The Government of China has responded in a number of different ways to our research. One of the most persistent and active is cover up. When we cite a website, it disappears. When we quote a Chinese official, the official issues a denial. We have archived all information on which we relied emanating from the Government of China. So researchers who want to see the information we saw can still see it at archived postings. Nonetheless, the systematic take down policy has prevented researchers from within China seeing this information.
In light of this institutionalized coverup, it is surprising that this website posting continues – under the name Omar Health Care Service. This website has changed over the years. It was originally Arabic and English at the same website, which explains the use of the name Omar. Now the website continues separately with different languages. Although the website has an Arabic name, it is otherwise entirely Chinese.
The website address is . The website promotes transplants in Tianjin, China. The website is user friendly. It has forms to fill out and a system for remitting fees. The home page blurb states:
“We are here to assist you in getting a kidney, liver or heart transplant in China. Please browse through the website to find out more information about our services and contact use for the next step. We are working directly with the most qualified two hospitals in China.”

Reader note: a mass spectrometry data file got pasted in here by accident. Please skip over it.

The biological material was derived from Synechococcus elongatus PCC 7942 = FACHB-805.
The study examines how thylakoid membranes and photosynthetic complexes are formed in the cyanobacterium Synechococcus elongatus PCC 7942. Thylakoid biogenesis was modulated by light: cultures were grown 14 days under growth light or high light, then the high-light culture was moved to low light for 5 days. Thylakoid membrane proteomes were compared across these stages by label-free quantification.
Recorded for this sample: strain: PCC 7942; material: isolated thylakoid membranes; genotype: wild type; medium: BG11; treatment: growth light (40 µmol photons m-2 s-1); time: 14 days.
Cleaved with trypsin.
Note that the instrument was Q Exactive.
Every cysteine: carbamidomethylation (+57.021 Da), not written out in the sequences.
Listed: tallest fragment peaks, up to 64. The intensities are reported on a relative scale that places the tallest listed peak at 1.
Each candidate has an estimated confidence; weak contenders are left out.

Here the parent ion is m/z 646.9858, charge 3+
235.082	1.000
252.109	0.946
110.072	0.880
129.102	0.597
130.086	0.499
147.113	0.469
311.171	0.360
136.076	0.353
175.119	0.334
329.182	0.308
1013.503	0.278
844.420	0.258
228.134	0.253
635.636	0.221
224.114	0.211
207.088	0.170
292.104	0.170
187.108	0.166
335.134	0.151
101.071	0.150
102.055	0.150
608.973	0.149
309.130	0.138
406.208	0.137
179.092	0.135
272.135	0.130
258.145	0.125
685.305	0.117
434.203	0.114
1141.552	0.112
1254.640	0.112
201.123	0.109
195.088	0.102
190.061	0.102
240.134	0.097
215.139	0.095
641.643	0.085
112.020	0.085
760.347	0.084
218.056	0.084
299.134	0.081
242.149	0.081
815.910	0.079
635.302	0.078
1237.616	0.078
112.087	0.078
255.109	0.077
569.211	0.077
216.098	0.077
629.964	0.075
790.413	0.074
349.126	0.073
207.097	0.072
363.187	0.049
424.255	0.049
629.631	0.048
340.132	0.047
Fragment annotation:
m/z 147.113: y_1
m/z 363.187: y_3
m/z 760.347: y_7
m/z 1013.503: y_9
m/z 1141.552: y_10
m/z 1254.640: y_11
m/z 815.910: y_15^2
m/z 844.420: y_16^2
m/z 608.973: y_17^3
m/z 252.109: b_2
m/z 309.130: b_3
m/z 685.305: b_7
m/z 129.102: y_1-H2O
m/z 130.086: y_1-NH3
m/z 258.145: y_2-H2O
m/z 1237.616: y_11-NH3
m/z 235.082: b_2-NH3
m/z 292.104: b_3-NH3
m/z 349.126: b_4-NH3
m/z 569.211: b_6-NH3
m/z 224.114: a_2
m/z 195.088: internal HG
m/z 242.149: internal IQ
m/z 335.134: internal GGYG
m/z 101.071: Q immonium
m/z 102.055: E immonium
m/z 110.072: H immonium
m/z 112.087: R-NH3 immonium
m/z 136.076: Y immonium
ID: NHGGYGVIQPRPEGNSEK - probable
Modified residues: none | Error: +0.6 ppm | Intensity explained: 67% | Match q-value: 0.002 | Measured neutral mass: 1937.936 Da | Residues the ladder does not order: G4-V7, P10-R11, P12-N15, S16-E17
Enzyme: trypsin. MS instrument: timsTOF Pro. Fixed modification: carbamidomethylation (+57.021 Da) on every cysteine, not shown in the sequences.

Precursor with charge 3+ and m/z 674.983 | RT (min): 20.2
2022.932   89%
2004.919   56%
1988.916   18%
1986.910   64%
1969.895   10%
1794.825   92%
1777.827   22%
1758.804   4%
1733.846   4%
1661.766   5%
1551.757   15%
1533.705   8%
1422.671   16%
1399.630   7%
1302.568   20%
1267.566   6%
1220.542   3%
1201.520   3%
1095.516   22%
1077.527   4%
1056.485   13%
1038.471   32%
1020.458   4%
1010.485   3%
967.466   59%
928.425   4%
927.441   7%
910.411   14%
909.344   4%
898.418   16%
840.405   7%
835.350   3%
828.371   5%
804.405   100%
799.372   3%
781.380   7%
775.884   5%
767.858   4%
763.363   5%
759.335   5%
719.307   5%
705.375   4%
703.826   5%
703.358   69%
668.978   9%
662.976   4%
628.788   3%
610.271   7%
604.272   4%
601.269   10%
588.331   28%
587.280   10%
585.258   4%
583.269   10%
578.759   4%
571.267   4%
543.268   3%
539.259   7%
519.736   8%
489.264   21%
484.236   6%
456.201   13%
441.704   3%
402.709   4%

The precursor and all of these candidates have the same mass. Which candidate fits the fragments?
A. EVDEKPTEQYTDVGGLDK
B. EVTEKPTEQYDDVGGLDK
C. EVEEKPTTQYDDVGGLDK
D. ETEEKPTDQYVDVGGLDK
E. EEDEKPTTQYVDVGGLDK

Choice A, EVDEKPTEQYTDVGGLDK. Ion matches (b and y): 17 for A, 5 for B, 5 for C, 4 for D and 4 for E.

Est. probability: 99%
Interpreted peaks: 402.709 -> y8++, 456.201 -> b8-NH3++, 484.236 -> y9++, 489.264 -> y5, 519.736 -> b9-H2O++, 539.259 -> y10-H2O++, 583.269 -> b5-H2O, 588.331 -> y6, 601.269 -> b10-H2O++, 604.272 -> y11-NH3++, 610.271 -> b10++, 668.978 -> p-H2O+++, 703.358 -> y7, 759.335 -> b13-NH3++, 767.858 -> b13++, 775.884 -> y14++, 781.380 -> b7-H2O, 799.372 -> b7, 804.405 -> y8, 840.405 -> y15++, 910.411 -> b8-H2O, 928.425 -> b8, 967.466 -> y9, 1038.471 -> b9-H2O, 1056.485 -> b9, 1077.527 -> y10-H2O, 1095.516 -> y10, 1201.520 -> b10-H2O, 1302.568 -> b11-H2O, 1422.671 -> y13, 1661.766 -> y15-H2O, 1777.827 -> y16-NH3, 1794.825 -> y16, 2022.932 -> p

The website is an unabashed pitch for transplant tourism.
3) The Transplantation Society
A third related development is the evolution of the position of The Transplantation Society. The Communist Party/Government of China responds to criticism in one of two ways. One is aggression. The second is charm.
The response of aggression takes this form. Critics are attacked personally and in detail. Logic is met with bafflegab. Hard evidence is met with coverup and denial. The Party flies the flag of cultural relativism. It engages in mock indignation, claiming interference in internal affairs.
That is the typical response the Party/State gives to criticism of repression of the practice of the exercises Falun Gong. The repression itself is denied. But the denials are accompanied by such vituperation against Falun Gong that the responses in themselves are evidence of the incitement to repression.
The response of charm takes this form. The Party/State says to its critics: you are right. We agree in principle. We will change. Give us time. Help us. You know more than we do. We do not have the technological know how. Come to China. Tell us what to do.
Hypocrisy is the tribute that vice pays to virtue. For the Communist Party of China, hypocrisy comes easy. Laws can change without varying the practice, since the Party controls the application of the law.
A charm offensive has been the typical response to the criticism that China has been harvesting organs from prisoners. As long as the words Falun Gong are not used and the critic restricts the criticism to sourcing of organs from prisoners, the response of the Party/State has been a good deal more accommodating.